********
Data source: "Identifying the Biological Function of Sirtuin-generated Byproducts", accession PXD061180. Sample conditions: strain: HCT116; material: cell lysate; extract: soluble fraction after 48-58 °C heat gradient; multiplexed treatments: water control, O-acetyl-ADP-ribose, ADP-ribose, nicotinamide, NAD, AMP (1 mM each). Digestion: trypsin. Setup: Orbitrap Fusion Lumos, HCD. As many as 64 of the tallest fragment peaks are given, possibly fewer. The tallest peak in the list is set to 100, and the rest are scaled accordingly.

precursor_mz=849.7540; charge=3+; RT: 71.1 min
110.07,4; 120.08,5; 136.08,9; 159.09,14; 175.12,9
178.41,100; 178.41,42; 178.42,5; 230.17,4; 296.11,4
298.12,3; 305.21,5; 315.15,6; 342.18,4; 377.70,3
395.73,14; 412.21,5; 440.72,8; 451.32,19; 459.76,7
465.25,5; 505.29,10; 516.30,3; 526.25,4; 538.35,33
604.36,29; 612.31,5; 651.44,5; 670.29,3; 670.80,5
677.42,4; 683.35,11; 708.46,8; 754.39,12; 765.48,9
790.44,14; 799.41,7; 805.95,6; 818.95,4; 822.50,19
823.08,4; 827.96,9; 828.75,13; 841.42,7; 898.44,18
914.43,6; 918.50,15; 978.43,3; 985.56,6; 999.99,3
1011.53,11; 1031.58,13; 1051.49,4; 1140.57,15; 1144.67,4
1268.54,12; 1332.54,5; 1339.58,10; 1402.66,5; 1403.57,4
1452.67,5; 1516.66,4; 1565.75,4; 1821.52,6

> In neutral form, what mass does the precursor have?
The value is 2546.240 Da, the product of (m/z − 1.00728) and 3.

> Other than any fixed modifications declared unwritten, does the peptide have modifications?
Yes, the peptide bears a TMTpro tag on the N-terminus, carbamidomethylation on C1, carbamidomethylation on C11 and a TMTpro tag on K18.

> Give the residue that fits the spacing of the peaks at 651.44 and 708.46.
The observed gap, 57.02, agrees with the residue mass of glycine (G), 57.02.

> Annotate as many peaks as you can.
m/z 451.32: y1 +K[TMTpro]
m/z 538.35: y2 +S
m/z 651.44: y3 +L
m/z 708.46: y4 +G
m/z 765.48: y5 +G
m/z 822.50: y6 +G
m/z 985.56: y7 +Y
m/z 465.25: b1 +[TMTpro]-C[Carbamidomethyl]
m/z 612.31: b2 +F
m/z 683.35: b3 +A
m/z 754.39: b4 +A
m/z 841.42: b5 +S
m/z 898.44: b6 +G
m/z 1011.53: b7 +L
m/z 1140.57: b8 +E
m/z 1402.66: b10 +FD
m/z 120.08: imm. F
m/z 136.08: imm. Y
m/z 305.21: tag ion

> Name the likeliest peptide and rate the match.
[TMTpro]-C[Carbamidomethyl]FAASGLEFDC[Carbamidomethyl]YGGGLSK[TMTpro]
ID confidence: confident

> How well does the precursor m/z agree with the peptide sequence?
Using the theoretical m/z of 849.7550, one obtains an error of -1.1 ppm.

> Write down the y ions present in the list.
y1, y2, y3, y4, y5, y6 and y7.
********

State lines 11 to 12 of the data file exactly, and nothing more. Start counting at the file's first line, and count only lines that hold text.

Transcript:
823.08,4; 827.96,9; 828.75,13; 841.42,7; 898.44,18
914.43,6; 918.50,15; 978.43,3; 985.56,6; 999.99,3